Before you call, please read:
COVID-19 Pregnancy FAQs
OB/GYN Patient Information
***Special Notices for Pregnant Women Planning to Travel***
Please visit the CDC's current travel recommendations.
The obstetricians at Associated Physicians are in agreement with the American Congress of Obstetricians (ACOG) and the Center for Disease Control and Prevention (CDC) recommendations that pregnant women should postpone their travel to Zika infected countries due to the risk posed to newborns of fetal microcephaly or intracranial calcification.
The CDC recommendations for testing for the Zika Virus and screening for Zika virus related fetal conditions in pregnancy is constantly changing as more information is available about transmission and risks in pregnancy. Please call us if you have traveled to a Zika area WHILE PREGNANT to discuss the most recent recommendations for the Zika Virus and pregnancy.
The CDC is also now recommending that any sexual partner of a pregnant woman who has traveled to a Zika area use condoms or refrains from intercourse for the duration of the pregnancy.
Read more about Zika on the websites below:
As always, you can always call your OB provider at 233-9746 with any questions or concerns!
Associated Physicians OB-GYN department is made up of four female obstetrician-gynecologists. We encourage you to express any questions or concerns you may have throughout your pregnancy. Our "Guidelines for Obstetric Patients" provides you with general information about what to expect during your pregnancy.
Counting your baby's movements or doing "kick counts" is a way of monitoring your baby's activity, monitoring how the placenta is supporting the baby, and determining if your baby's activity is normal. This is recommended for patients greater than 28 weeks gestation.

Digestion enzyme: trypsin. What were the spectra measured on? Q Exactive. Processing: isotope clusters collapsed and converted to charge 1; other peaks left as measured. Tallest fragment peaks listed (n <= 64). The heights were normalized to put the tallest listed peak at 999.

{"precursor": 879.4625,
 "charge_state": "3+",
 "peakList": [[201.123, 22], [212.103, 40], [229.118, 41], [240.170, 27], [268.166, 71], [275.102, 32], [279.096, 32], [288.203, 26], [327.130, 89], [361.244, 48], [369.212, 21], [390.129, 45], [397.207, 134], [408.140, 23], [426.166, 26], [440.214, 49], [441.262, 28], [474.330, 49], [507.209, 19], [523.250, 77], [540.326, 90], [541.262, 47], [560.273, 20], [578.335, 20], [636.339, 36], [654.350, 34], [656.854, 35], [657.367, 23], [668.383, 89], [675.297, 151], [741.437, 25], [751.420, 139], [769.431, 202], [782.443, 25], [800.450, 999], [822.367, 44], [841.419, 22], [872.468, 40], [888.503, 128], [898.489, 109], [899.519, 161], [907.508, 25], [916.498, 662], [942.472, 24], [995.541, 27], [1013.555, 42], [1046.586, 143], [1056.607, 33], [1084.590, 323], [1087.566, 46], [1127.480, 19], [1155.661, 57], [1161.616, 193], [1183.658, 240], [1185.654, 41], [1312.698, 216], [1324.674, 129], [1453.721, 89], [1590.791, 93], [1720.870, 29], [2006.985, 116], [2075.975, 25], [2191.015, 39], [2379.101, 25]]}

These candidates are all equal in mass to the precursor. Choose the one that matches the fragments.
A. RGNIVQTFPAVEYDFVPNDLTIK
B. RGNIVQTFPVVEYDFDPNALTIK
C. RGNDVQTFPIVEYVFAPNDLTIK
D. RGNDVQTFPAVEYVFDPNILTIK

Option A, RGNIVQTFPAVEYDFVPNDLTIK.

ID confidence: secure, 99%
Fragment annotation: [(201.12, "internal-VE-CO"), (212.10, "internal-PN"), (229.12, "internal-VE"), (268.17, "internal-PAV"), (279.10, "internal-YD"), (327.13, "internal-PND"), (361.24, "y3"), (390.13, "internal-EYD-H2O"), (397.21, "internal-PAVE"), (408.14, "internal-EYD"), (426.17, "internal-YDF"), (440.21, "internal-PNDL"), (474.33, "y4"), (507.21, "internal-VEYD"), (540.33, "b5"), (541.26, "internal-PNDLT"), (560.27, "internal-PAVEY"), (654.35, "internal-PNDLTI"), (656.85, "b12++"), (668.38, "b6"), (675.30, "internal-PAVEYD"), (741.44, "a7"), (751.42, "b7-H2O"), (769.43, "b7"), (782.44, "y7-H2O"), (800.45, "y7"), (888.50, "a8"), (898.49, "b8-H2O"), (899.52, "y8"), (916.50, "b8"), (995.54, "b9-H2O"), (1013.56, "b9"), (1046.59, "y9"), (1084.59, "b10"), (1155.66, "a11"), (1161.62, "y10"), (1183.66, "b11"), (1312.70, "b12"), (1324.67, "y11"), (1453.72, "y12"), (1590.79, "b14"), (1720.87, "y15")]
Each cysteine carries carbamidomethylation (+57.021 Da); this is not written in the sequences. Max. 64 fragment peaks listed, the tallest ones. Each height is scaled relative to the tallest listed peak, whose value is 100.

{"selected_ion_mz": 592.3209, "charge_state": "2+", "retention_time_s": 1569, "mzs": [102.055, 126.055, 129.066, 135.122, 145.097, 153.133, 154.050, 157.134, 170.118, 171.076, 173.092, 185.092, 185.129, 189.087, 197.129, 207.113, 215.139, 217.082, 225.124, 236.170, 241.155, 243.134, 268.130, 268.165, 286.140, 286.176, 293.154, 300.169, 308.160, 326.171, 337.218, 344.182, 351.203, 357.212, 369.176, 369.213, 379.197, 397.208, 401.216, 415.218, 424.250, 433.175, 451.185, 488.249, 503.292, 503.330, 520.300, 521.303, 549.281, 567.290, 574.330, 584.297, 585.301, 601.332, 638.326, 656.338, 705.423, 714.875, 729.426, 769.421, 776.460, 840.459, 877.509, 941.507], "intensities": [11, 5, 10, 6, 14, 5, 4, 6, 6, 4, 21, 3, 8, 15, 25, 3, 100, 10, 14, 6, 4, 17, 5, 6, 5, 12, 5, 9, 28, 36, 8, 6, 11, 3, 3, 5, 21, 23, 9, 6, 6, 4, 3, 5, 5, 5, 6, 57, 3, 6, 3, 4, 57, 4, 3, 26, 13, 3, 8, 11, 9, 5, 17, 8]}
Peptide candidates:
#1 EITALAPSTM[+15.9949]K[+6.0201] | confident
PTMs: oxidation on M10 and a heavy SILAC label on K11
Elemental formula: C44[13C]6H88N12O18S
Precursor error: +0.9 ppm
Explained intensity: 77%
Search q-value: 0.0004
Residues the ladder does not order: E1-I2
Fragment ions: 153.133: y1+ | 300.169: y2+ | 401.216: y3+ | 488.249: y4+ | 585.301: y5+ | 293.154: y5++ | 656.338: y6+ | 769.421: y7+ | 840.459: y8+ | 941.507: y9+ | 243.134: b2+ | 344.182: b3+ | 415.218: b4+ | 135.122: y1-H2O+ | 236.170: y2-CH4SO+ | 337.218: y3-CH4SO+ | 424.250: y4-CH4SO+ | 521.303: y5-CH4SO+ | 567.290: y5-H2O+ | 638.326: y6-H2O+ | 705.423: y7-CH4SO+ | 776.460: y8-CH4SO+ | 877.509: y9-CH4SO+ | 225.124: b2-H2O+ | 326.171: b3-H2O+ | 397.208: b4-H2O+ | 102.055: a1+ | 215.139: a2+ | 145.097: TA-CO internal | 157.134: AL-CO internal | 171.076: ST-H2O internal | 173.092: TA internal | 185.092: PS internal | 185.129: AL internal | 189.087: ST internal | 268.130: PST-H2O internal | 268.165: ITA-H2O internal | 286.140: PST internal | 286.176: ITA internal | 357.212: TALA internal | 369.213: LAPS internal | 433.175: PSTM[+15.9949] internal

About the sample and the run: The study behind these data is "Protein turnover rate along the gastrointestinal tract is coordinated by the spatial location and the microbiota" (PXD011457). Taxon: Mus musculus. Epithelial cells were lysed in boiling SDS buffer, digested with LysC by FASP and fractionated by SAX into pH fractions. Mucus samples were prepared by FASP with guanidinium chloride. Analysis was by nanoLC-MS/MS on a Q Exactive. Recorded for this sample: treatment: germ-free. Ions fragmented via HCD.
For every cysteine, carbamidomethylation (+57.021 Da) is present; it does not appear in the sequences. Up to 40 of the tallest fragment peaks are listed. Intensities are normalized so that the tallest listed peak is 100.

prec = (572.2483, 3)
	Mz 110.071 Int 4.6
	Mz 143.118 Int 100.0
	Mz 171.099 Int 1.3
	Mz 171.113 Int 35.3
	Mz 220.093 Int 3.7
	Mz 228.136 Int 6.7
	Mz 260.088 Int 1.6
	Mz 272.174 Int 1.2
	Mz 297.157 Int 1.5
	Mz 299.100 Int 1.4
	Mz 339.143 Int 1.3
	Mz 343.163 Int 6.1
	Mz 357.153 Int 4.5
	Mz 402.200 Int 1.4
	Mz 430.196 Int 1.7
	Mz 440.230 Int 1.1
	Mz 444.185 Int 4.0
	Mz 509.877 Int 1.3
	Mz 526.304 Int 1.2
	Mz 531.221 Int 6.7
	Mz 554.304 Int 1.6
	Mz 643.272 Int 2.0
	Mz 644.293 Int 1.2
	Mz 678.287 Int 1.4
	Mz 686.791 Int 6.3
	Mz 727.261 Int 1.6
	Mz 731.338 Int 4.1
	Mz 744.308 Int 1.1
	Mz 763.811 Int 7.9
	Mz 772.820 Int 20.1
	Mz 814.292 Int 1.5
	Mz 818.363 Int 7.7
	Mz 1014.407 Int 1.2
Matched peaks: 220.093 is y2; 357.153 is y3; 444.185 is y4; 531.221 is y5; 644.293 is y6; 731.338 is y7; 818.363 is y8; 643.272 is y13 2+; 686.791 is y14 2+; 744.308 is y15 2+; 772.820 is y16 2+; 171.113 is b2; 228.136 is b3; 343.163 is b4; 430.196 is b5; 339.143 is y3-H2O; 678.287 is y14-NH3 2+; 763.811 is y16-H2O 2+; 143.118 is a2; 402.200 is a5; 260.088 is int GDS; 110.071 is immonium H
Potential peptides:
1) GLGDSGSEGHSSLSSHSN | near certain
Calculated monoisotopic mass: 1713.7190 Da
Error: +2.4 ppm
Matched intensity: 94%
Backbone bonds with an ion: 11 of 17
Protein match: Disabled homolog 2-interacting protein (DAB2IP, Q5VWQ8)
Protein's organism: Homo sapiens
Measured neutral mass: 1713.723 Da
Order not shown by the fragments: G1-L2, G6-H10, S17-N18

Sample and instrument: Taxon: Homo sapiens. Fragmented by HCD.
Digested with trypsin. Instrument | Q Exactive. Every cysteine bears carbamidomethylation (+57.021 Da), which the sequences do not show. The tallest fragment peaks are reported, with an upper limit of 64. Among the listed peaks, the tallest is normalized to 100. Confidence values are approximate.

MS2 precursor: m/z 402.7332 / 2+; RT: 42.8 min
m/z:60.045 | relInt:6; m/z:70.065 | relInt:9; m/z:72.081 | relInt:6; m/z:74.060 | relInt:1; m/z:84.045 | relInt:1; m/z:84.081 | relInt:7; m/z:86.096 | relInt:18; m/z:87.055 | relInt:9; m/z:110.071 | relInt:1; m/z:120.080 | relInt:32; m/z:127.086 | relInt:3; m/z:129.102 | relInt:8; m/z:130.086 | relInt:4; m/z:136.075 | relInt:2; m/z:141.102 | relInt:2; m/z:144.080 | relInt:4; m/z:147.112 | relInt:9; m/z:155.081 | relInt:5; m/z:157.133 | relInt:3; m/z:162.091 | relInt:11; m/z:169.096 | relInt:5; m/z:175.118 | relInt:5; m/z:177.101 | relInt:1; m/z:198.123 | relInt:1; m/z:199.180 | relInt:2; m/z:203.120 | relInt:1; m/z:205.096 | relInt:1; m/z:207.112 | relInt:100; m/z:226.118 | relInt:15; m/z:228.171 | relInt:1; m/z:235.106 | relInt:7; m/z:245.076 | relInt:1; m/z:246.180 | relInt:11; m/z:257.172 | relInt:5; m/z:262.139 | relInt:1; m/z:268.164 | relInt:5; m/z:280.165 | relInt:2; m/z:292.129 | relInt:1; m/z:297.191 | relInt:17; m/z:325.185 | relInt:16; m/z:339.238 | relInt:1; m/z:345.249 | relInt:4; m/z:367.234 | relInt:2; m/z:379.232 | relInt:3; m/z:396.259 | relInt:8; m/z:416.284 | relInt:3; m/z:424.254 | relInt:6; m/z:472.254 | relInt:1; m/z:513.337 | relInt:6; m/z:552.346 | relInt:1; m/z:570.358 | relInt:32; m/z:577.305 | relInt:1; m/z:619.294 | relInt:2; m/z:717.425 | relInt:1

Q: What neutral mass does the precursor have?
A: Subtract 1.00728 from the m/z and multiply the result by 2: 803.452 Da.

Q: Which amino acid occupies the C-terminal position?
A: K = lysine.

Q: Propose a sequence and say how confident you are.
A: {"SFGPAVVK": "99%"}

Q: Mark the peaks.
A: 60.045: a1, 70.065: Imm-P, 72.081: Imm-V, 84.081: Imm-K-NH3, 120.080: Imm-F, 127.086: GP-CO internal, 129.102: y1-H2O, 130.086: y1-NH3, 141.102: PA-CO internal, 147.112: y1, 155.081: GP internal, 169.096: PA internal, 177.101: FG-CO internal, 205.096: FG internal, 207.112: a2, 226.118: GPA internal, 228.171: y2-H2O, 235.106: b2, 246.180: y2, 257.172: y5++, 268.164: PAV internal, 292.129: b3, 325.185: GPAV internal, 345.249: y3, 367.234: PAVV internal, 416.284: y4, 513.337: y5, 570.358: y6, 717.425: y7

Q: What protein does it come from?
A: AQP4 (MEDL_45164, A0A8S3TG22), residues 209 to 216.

We have compiled some of our favorite, patient-friendly websites for your convenience.
General Women's Health
Women's Health Patient Education Pamphlets
Pelvic Floor Health/Incontinence
*Our Physical Therapists also specialize in pelvic floor health*
Pregnancy and Family Planning Resources
Before a new baby is born, expectant parents need to prepare. Getting your pet ready for a baby is a vital part of the process. We recommend attending this class when you are 3 to 4 months pregnant. Dane County Humane Society offers this class every 2 months at various locations in the Madison area.
Get guidelines about when to call the clinic for contractions, ruptured membranes, bleeding, fetal movement, and loss of mucous plugs.
All medications should be used cautiously and in moderation during pregnancy. We have compiled a list of suggested remedies for common problems during pregnancy that is both safe, and available without a prescription.
Learn more about safe foods for a healthy pregnancy.
Glucose testing is done on all pregnant women to screen for Gestational Diabetes. The initial screening will be done between 24 and 28 weeks gestation. If your initial glucose test was elevated, your doctor may order an additional test called a Three Hour Glucose Tolerance Test. This blood test needs to be scheduled in advance with our lab and will require about 4 hours of your time in the clinic. Here you will find all the instructions needed to prepare for this test
Gestational Diabetes is directly affected by what you eat. There are several things you can do right away to help control your blood sugar while you wait for your upcoming appointments with our nutritionist and nurse educator. Consider having your partner or a friend attend these appointments with you, especially if they participate in meal preparation.
If you were diagnosed with Gestational Diabetes during your pregnancy, you will need a follow-up blood sugar test to be certain the condition has resolved. This test needs to be scheduled in advance with our lab and is typically done between 6 and 12 weeks after your delivery. The test usually requires about 2 ½ hours of your time in the clinic. Here you will find all the instructions needed to prepare for this test